Mapping is a technique in design and innovation management, which can be used by teams collaboratively. It is a device that allows teams to get from one place to another place, while pointing the way. In design practice, maps can have a variety of shapes and formats, for example, a map can exist on a wall as post it notes, or it can exist digitally on a digital board such as Miro.

The map allows a team to negotiate a design space, and it is a means to innovate together within this space. The map is an artefact that facilitates shared understanding through visualising practices, activities and tasks that are sought to be innovated. It is a visualisation of the design space and of the design ideas within it.

In the collaborative work of visualising, the map takes shape, and continues to change shape as the work progresses. It is the map’s taking shape and changing shape in collaboration, that contains its capacity and potential, enabling teams to materially and imaginatively negotiate a design.

We used mapping to visualise the life cycle of clothing production, in order to identify areas of sustainable innovation as part of a student project in Management by Design. Before we dived into the mapping of our project, we explored the power of mapping. What is the use of mapping?

“All maps are wrong, but some maps are useful”.

Wrong? If a map is wrong it won’t bring us where we want to go. And why is it still useful? This quote from innovator and book author Simon Wardly (1) is a play on the dictum from statistics that “all models are wrong, but some are useful”.

From individual to shared understandings

The assumption is that we know where we want to go. However, the “we know” and the “we want” are not harmonious conditions of collaboration, but they are the very stakes that need to be negotiated. Some might know where to go, and others might not, or disagree. This is an important discrepancy to resolve. Many stakeholders collaborate on successful designs, as it is the multitude of experiences and imaginations that inform a good design. We do not want one person to decide for all. Neither do we want to design by committee – which might bring us to some coordinates where nobody wanted to go. We want an interdisciplinary design where everyone can be heard, and can have a stake in the outcome. It is the process of mapping that will create the shared vision of where we will be going.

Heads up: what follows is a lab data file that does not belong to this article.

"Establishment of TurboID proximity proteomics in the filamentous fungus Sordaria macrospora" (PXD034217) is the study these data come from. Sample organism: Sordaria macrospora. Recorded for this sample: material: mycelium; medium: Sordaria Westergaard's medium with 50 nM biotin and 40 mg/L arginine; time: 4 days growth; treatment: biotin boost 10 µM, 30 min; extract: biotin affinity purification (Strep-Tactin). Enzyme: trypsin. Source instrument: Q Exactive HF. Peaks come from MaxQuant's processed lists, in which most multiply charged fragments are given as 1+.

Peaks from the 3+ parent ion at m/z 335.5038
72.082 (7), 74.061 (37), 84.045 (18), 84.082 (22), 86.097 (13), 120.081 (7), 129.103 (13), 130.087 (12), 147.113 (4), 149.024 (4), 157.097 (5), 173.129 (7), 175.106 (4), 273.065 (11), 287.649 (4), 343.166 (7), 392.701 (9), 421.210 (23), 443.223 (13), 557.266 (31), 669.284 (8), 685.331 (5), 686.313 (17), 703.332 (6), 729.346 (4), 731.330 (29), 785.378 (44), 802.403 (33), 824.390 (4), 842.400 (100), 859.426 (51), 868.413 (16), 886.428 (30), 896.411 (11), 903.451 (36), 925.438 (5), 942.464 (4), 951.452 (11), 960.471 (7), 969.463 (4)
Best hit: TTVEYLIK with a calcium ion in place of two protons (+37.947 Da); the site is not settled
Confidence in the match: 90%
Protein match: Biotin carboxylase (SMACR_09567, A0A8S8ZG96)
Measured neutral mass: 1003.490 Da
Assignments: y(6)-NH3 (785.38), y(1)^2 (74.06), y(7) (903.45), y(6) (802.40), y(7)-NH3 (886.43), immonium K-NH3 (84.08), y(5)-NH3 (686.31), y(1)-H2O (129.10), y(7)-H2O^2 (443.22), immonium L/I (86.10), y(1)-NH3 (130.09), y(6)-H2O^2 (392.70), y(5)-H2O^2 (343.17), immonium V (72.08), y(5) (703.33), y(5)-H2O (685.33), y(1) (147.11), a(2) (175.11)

Students voiced concerns that it seems contradictory to represent the understanding of where we want to go in a map, at the same time as developing the understanding while we are mapping. Do we need to have the understanding in order to make the map? Or do we develop the understanding while making the map?

These questions reveal precisely the nature of mapping. Each of us has a particular knowledge, experience and imagination. It is this individual understanding about a certain topic, that is the precondition for taking part in making the map. But the shared understanding is developed while mapping, and thus the map facilitates this change from my understanding to our understanding. This transformation is key, and is enabled through the map.

From the map as an activity to the map as an object

A map is a living artefact that actively contributes to collaborative design. It is not the thing in itself that is useful. The map is a communication device that enables teams to have conversations. It enables teams to have discussions and to move towards something that the team wants to create. The map is not useful as an object, it is useful in its coming into existence. We propose to rephrase the above quote in saying that maps are not generally useful for designing, but mapping as an activity is highly useful. A shared vision can be brought into being through collaborative mapping.

The map might also be useful as a device for measurement and accountability. If we can visualise as a team where we started off and where we are going, the map is a good indicator for who contributed where at what stage. It might also indicate if a contribution is missing, or if someone’s input is missing. The map as an object – as a representation – can thus be useful, it can serve as a visible account of what is there and what might be missing. So, it is not only the activity of mapping, but also that map in itself that does have some function.

The key capacity of mapping is the activity, but there is some capacity in the object. The map is a materialisation of a design vision as it shapes from individual ideas to shared experiences. As a material thing, the map is a hybrid artefact that has a material presence as an object in its incorporation of imaginations about possible future existences. The map as an activity, as a fluid design artefact, changes, and in its changing it changes designs.

*This blog post is based on a research workshop with Hayden Slaughter, in which we developed practice-based knowledge about “mapping”.